n the mid-1960s American television concocted and aired two silly but supremely important sitcoms that crystallized the pre-feminist era. One, “Bewitched,” was about a housewife who is also a witch but mostly uses her powers benignly and in any case is blindly dedicated to her husband, a not-very-bright ad agency exec who finds her eccentric. The second, “I Dream of Jeannie,” made the lead male into an astronaut, but one who has inadvertently stumbled on a genie who makes his every wish a command — sometimes mischievously — and calls him “master,” which he doesn’t particularly like (but what’s an astronaut to do?).
I watched both these shows as a boy and diligently paid attention to the male-female silliness, which seemed in some way reassuring. I liked the actresses, developing modest crushes on both, and, with no mother at home, felt pleasantly hopeful about eventually finding a kind witch or an endearing genie. Given the choice — now available — between Internet porn and TV fantasy, I’m grateful to have been weaned on the latter, since these oddball, unreal characters were at least dignified, polite and compassionate. The only thing hard core about the two shows was the mischief, and even that was corny. Lust and sexual compliance, which may have lurked between the lines, failed to penetrate my 10-year-old brain.
Naturally, the witch and the genie fell by the real-world wayside when I met real women, who at the time eschewed make-up and preferred paying for their own meals. Dating was an exercise in equal footing. So were sexual encounters. To me, this emancipated sexual balance became the norm. TV fantasy was archived, but not forgotten.
Ironically, however, as I grew older, and into middle age, the emancipated pendulum froze in its tracks, and soon in fact began swinging backwards.
Lavish femaleness returned, only this time often bereft of style. The silly servitude of witch and genie was revived first into the model world, and later into the porn world, with women as extended adjuncts of male sexual fantasies. The veneer of sweetness associated with the male-driven shows of my youth collapsed, replaced by shameless craving and its satisfaction. Gone from pop fiction was the absurd middle ground of winks, nods and double-entendres. Witches and genies, though still present in parody, spent less time charming and more time getting naked. I pity today’s 10-year-old boys, their lives dominated by online fantasies — games or videos — that are considerably more sexually graphic and almost entirely lacking in silliness.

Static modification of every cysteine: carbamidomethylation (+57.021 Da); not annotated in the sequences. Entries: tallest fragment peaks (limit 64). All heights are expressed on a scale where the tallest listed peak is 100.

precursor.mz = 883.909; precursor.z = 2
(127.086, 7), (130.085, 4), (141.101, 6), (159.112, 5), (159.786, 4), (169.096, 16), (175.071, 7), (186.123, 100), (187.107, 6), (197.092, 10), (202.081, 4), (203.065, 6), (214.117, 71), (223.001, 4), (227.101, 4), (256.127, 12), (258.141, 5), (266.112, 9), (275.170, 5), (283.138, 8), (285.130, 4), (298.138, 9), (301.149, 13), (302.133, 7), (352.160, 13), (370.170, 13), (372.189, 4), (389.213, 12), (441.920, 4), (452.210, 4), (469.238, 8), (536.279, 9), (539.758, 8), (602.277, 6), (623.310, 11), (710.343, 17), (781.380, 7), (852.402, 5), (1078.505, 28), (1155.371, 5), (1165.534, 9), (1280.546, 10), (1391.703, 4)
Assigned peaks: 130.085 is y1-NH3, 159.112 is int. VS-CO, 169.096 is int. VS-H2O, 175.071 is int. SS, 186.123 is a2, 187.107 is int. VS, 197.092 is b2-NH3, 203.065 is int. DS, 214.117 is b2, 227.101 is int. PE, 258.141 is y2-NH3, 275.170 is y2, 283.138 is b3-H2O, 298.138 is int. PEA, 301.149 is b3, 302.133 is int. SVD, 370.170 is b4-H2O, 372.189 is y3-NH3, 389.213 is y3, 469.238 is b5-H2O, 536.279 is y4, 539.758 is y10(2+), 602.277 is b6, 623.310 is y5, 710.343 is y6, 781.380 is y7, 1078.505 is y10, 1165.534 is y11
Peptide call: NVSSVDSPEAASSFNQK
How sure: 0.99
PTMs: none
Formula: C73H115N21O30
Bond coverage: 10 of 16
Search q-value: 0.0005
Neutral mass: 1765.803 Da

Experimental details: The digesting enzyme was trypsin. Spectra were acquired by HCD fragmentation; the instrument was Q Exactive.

Interestingly, though, the witch-and-genie effect hasn’t vanished. For some, it’s only changing shape. Take filmmaker Spike Jones (born Adam Spiegel) whose recent film “Her” is a 21st-century rehashing, albeit a melancholy one, of 1960s themes.
In it, he creates a male character — Theodore Twombly (an intentionally awkward name) — that is not a military officer or an astronaut or even a traditionally established male figure. Instead, he’s a late thirty-something L.A. man with a broken marriage and nothing much in the way of affectionate companionship.
The solution is up witch-and-genie alley. He falls for his Operating System. Yes, of course, she’s disembodied. But she does phone sex, is loyal, calls him sweetheart, arranges paperwork, whispers sweet nothings, in essence supplying exactly what the shows of the 1960s were getting too under their comic surface: unconditional love. For the put-upon men of the shows, their supernatural women were wondrous and intelligent pets with powers well beyond those of men, because — and this was built into culture — what did men really know about women? Aside from, “Can’t live with them, can’t live without them…” little.
What the sexist shows of my youth harped on was domesticity as a form of loyalty, and perhaps the only form men were smart enough to recognize and desire — which in turn might keep them from straying. Why wouldn’t they stray? Because their women were mischievously clever enough to invent daily surprises, refreshing their sexuality and desirability in the process. Again, all this lived between the lines.
Those lines are all gone in Jonze’s movie. His Theo is a sweet and sad man who gradually grows dependent on an entity that wants badly to be human but doesn’t have the means. She — Her — is the perfect woman no man can have because she doesn’t really exists aside from how she’s imagined by the someone who needs her company. It’s the 21st-century in a melancholy nutshell. Systems are speech until they break down. Devices seem sentient until they fail to work, or to produce the necessary number of friends. Craving is rushed, boxed, and delivered, with the delivery doing no more than satisfying an urge and producing its identical follow-up, namely the wish to reorder, to “re-feel.”
This is the cycle. It lacks comedy. It lacks silliness. It lacks archetypes, male or female. It exists in the absence of outdated gender-mocking witches and genies, and their tomfoolery. It is postmodernism in its purest form, bereft of caprice.